In the podcast series, Seth Godin’s Startup School, Seth Godin gave a guided tour to a group of highly-motivated early-stage entrepreneurs on some of the questions they will have to dig deep and ask themselves while they build up their business. Here are my takeaways from various topics discussed in the podcast episodes.
- Instead of relying on venture funds, it is best to get our customers to fund our business. Find those people who care enough about what we are building, so they pay us up front to make sure the project gets built. Once we have a steady stream of customers, we now have the money to build the next project. If we do not run out of cash, no one can tell us what to do.
- When hiring employees for our business, we want people who align with our goals and vision. We need to think about what we want people to want and how do you tell a story about that. What we know about money is that, past a certain amount, money is no longer a motivator.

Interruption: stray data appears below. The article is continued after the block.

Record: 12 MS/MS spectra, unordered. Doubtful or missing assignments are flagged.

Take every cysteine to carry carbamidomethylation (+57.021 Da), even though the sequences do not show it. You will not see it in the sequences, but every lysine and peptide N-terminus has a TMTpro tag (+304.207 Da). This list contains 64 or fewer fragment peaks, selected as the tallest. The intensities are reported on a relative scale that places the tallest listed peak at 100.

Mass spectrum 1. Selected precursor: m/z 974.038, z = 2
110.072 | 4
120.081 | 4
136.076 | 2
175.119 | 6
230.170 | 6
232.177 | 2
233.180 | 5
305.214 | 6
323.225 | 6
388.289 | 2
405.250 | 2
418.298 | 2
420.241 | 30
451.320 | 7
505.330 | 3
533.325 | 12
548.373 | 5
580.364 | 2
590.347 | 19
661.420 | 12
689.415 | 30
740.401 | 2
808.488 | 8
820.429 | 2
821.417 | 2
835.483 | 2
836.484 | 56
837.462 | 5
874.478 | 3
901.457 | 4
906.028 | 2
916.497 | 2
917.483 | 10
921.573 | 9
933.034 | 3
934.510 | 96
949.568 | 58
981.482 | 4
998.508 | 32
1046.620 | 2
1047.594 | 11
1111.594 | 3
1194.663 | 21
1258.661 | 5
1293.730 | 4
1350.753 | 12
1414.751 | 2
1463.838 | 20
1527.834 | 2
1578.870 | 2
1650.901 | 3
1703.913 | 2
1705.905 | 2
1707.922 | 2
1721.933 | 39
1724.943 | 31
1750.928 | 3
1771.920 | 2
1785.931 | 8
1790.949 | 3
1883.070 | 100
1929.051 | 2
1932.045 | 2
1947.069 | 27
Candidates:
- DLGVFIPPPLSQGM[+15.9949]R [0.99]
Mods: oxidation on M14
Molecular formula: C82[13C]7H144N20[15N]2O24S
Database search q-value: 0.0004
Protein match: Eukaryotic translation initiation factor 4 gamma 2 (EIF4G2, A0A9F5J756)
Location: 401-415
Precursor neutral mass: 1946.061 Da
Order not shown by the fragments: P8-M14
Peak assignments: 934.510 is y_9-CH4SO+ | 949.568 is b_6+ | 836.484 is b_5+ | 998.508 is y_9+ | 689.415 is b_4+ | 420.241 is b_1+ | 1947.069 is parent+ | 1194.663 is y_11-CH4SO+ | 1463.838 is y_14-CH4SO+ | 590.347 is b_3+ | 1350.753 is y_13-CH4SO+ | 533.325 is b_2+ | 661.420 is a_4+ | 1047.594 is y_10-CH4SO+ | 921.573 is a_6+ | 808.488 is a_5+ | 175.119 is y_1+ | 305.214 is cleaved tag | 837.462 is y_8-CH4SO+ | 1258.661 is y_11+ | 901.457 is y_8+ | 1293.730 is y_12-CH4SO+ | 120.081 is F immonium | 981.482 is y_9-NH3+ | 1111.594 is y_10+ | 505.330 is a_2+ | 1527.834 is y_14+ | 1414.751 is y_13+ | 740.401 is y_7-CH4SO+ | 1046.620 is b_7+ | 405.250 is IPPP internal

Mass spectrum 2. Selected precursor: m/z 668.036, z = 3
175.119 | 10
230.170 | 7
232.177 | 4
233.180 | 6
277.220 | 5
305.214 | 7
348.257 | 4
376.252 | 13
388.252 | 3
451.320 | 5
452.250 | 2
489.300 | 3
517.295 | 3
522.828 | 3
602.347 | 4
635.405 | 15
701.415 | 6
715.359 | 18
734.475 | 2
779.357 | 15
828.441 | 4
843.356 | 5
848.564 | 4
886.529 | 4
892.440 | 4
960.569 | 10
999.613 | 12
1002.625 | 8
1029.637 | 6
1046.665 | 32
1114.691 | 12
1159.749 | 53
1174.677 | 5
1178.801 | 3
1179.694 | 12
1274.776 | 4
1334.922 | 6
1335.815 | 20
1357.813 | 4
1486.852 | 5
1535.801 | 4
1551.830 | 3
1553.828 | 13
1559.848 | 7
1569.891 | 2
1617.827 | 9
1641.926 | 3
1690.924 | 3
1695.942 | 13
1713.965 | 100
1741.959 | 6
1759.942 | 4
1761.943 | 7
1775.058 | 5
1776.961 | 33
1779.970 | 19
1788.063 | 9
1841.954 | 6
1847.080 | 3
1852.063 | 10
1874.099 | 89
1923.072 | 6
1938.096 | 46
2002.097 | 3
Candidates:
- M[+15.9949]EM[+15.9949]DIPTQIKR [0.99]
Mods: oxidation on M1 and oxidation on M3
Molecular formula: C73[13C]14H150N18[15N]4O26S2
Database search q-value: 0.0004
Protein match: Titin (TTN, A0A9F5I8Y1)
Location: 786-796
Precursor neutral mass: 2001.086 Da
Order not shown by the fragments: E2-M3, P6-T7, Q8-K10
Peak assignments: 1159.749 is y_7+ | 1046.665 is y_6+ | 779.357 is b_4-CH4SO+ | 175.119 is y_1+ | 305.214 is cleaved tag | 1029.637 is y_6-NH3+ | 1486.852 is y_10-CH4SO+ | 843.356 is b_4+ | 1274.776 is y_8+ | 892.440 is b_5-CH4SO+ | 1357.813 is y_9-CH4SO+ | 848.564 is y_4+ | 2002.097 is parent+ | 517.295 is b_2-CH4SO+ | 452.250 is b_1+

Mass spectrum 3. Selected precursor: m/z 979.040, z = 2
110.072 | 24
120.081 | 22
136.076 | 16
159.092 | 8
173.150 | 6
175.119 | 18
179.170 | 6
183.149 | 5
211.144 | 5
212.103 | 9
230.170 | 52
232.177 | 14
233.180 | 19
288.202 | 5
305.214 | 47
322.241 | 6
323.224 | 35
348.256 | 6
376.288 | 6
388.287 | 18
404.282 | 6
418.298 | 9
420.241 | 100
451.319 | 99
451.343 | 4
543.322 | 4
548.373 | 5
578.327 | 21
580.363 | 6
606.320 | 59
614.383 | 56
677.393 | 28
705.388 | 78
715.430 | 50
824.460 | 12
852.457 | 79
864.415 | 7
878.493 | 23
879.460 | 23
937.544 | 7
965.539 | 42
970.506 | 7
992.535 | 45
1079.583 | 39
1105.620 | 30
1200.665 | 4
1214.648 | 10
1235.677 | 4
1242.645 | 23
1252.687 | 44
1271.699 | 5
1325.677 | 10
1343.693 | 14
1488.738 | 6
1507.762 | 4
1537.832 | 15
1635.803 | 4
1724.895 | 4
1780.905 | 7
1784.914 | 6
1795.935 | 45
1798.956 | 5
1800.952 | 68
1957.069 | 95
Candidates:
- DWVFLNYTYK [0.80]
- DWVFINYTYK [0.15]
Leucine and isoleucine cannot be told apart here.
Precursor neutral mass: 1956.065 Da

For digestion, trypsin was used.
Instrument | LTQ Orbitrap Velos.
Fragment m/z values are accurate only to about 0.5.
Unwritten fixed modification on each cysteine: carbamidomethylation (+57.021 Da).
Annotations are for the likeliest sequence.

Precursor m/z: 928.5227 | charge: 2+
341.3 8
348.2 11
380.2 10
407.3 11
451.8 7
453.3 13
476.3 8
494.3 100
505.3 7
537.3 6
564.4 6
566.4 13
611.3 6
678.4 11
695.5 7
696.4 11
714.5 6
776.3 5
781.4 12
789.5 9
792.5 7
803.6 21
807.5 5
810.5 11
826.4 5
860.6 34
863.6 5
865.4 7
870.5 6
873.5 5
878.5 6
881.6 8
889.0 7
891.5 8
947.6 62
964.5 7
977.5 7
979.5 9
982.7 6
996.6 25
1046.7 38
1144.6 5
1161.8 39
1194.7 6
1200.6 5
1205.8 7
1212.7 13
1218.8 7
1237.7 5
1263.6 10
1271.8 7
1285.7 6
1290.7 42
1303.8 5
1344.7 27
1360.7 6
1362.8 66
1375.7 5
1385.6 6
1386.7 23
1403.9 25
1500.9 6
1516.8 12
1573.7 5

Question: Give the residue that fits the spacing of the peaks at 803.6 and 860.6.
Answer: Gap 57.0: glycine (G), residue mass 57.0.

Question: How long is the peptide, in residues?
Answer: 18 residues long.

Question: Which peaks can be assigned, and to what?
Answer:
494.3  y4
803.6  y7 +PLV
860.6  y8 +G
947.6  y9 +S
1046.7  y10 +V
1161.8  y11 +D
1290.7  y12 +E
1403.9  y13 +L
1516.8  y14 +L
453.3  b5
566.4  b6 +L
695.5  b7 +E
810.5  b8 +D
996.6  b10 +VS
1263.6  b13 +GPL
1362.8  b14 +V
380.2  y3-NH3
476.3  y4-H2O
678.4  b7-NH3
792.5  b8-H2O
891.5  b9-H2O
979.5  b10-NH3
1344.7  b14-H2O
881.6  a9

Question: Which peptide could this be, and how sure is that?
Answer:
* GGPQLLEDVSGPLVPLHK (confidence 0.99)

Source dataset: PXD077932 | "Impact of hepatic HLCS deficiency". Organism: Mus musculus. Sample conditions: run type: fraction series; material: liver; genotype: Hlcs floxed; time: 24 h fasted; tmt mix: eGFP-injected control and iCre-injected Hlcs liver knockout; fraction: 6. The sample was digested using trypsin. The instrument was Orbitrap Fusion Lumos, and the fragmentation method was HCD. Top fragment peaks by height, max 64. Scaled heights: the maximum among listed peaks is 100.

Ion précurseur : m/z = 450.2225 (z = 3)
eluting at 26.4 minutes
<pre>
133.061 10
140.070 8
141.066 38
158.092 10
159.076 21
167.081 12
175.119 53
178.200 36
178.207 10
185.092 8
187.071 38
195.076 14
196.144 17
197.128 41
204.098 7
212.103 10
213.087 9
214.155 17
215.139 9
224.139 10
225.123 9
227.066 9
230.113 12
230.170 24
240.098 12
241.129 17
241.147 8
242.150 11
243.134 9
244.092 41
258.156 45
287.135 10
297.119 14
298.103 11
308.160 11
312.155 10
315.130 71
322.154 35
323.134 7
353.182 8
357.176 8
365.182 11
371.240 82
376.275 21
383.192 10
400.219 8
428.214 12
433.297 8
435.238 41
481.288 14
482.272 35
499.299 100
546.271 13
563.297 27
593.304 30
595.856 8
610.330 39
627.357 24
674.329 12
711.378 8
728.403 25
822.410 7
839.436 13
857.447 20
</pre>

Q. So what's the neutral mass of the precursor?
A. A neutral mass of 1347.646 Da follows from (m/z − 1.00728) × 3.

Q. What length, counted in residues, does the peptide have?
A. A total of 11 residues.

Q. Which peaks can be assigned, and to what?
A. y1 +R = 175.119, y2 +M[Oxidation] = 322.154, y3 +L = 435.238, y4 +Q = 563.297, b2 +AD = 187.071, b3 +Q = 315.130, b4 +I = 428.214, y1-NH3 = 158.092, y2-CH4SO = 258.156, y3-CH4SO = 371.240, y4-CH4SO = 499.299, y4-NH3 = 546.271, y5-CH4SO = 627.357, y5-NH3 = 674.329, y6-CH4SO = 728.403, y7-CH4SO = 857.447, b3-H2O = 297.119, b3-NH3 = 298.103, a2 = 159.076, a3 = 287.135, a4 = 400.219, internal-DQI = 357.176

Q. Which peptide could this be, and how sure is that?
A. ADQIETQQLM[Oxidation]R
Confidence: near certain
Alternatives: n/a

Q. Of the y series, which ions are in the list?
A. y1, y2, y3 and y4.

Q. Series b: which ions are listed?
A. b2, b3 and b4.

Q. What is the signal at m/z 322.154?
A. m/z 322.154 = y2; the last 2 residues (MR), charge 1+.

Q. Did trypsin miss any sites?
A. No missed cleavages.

- What is fair to the people in the organization is generally transparent, but not completely. That is because open-book management is fraught with issues in a growing company. We must make sure that people understand what equity means the same way we do.
- How to finance our business? The rule number one is never signing a personal guarantee, especially for an amount that is more than what we can comfortably afford to pay. Rule number two is to be intentional and establish the discipline. Always have two numbers in place: 1) how much money to spend on the venture and 2) how much time we give ourselves to ship. Once either number is up, we stop and do not continue to feed the black hole.
- Always maintain a clear picture of how much money we had and how much money we needed. Raising money can be time-consuming, it is better to spend the time on doing the work. Conserve and treat all money raised like it is the last money we are ever going to have. That kind of discipline is much better than always wondering where our next dollar is going to come.
- Cash flow is so critical to managing It is quite possible for a business to go under from having too many orders. As a bootstrapping entrepreneur, we should keep track of one critical measurement. That is “how many days can we still stay in business?” If the number were getting too low, we would have to take on a project or some freelance work to raise some money fast. And when there was enough of a cushion, we could now go back and invest time on the original work.